It pains me to say this because I know that it is not even a little bit optimistic, but the Covid-19 response has been an epic fail and, worse, has made finding a way forward even harder. The president has made it very difficult (if not impossible) for anyone to lead us out of the Covid-19 pandemic.

The president’s instinct has been correct about one thing, though, mandates with punitive enforcement will not work. Our present difficulty is aggravated by the fact that the president’s failed leadership has poisoned the well, so to speak.

I feel it is still possible to do what ought to have been done all along, e.g., make defeating the Covid-19 Sars-2 coronavirus a (Yellow)[AN] designed Blue [DQ] superordinate goal for America in 2021. Given the way that the president has squandered this opportunity, at this point it will not be easy establishing this metagoal. However, Americans have done many things that were not easy before, and this challenge has the potential to help us rise above our polarization, and in our shared problem, to find our common identity as (American) humans. 

I feel the way forward is one of public health mandates that are driven by trustworthy public health information and not with punitive enforcement. Let’s use Spiral Dynamics to unpack that a little bit.

What is unavoidably necessary…

I’ve written previously in the blog about the seemingly conflicting values that help in driving the difficulty we are presently experiencing with respect to coming to grips with, and getting past, the pandemic. Scientific values—e.g., algorithms like rationality, scientific method, etc.—(Orange [ER]) animate the medical and public health aspects of the pandemic. Similarly, capitalistic values (also Orange [ER]) drive the economic aspects of the pandemic. As expressions of Orange values, these two facets of the pandemic problem are vectored and treated through an individualistic paradigm—AN, CP, ER algorithm generators vector the express self half of the spiral dynamic and generate memes that correspond to individuals. Even if all parties agree on the ER findings/recommendations from both problem areas (e.g., health and economics), the difficult part still awaits. Namely, how do we go about following the Orange findings/recommendations that we receive? How do we effectively apply what we know/learn?

Both a ‘me’ and a ‘we’ problem



A Covid-19 pandemic is both an individual and community problem. Individuals are profoundly effected by the coronavirus pandemic and yet, on their own, do not have the means to confront and defeat the deadly pandemic. Even a very innovative Orange [ER] solution requires a very solid execution within the relevant community. In the U.S.A. the difficulty of the execution problem is a function of the expression of two different value systems. 

Spiral Dynamics is the dance of both individualistic (express self) paradigms—AN, CP, ER algorithm generators—and community (sacrifice self) paradigms—BO, DQ, FS algorithm generators. A chief American difficulty right now is dueling algorithms. Whereas, in China the authorities are easily able to invoke very strict Blue [DQ] control measures (e.g., authoritarian conformity approaches) to effect public health mandates, in the U.S. the society is divided (DQ versus FS) on community approaches. This takes form in four basic expressions. While many Americans are fine with a strong “law and order” (Blue) enforced-conformity, many others are not. So, those who find DQ lacking, prefer a Green [FS] collaborative community approach. Thus, some Americans are OK with public health mandates but prefer either a strong Blue conformity approach or a Green collaborative approach to policy. Other Americans deny the problem or feel that mandates just won’t work, and, therefore, are either simply ignoring the coronavirus and mandates or rejecting both authoritarian and collaborative community approaches. Ultimately, we will need to employ public health mandates that are animated by consistently top quality information and effective messaging, not punitive enforcement.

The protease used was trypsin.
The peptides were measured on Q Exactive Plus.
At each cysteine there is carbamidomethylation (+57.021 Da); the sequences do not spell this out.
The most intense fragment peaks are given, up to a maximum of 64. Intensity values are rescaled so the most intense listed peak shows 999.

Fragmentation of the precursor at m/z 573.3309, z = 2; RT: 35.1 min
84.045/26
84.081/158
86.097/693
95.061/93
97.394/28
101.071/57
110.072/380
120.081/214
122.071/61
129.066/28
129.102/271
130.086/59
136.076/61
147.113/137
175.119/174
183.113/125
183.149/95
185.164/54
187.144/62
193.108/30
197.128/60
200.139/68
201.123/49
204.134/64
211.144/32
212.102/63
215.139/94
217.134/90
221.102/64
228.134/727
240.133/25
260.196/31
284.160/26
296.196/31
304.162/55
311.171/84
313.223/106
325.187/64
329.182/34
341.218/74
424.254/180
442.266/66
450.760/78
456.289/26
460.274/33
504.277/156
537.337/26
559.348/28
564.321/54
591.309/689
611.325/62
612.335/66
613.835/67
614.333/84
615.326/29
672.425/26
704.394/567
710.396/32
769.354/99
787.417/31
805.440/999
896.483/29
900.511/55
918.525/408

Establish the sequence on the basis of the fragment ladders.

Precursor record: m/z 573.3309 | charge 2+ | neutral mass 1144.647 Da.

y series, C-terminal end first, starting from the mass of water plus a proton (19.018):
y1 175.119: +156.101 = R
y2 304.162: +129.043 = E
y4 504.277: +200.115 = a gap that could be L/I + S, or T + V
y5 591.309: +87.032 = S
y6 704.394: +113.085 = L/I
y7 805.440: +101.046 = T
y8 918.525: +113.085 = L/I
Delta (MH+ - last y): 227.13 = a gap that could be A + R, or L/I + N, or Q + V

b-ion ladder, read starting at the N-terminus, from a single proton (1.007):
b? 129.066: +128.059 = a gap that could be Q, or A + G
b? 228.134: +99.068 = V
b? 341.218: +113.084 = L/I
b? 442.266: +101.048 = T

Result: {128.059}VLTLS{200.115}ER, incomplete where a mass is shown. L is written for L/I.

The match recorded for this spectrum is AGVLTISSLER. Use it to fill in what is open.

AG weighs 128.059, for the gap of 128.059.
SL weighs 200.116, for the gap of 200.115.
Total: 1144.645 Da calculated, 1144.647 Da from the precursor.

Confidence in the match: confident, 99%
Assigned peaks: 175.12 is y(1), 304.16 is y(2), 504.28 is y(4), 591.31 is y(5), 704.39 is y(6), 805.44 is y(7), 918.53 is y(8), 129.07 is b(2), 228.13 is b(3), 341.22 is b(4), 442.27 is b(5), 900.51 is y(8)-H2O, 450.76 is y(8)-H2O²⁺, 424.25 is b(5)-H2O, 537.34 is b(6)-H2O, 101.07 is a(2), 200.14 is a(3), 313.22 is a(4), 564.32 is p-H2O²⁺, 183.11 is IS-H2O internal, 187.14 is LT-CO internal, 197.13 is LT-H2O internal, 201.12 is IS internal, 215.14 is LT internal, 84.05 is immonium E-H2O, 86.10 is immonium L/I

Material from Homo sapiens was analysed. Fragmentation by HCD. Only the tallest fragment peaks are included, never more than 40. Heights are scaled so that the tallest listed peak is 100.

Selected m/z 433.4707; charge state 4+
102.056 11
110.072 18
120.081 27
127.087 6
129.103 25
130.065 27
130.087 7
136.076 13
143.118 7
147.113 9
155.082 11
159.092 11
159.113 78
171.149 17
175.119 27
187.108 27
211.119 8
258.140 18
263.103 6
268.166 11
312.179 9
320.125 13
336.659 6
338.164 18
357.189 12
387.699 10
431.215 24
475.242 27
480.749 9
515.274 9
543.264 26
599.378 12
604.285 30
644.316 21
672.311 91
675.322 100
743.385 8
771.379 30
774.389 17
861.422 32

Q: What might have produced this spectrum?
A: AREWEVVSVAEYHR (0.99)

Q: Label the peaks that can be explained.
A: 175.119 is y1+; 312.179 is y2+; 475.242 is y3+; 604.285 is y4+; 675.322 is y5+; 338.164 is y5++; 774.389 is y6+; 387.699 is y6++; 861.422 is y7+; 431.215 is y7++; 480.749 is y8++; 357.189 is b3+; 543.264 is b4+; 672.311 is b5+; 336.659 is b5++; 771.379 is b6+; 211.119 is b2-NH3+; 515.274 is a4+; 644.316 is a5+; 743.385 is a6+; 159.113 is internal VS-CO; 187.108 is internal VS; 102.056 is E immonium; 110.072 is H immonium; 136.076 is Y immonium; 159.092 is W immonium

Consistency the necessary prescription

While mindful that this is a story of our evolving understanding of a novel coronavirus, messaging must consistently reinforce the fact that the fastest way back to “normal” is collaborative compliance with public health protocols like keeping our distance, wearing masks, avoiding large & indoor gatherings, washing our hands, and getting vaccinated when safe vaccinations become available. Using punitive enforcement to effect the public health mandates regarding Covid-19 will only serve to sabotage our efforts and extend the pandemic’s time frame.

However, we simply must understand that getting this all back on track given where we are now will be no mean feat. 



Who will win?

I don’t know.

I know I voted for joebiden [one word].

I also know what I hope will happen…

Here is a metaphorical depiction of the Trump campaign’s second-term aspirations after the reality of November 3rd and the sound drubbing of the entire 2020 election process soaks in:



Even if Joe Biden is elected as president it would not guarantee that we will be able to avoid the kind of fiery destruction metaphorically depicted above in the Hindenburg tragedy. For that, we must find ways to deal with the revelations (and the backlash) of the Covid-19 Apocalypse. A Biden/Harris administration would not guarantee safe passage. However, it could give us a chance to delay/avoid the systems disintegration that is presently imminent. It could, in sharp distinction, afford us an opportunity to create healthy change. 

Again, I don’t know who will be elected president. Regardless of the outcome of the election, we are just beginning to deal with the difficult “me AND we” realities humans face in the first half of the twenty-first century. 

Next week: “Picking-up after an Apocalypse.” Come and see. 

[this post approx. 2,000 words (8  min. read)]

Your thoughts?

I never know what I’ve said till I hear the response. What did you hear me say? Note: Spiral Dynamics is a complex developmental anthropology, so, I’m using a serial-approach to present it. Blog introduction (June 30, 2018). First in series (July 1, 2018).



2 thoughts on “First we vote (and count)